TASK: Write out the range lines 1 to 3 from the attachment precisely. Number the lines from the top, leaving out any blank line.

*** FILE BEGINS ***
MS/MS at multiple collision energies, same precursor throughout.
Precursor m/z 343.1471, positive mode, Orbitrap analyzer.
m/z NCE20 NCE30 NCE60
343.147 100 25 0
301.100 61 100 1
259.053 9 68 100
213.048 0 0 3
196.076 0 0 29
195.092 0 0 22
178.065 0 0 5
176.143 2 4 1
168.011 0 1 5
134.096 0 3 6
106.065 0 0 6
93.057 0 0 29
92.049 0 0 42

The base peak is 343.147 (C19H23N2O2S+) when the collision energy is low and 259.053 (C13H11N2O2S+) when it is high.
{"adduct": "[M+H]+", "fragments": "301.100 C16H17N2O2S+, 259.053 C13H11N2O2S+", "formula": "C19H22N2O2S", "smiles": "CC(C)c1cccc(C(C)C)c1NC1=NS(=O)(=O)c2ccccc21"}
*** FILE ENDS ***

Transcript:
MS/MS at multiple collision energies, same precursor throughout.
Precursor m/z 343.1471, positive mode, Orbitrap analyzer.
m/z NCE20 NCE30 NCE60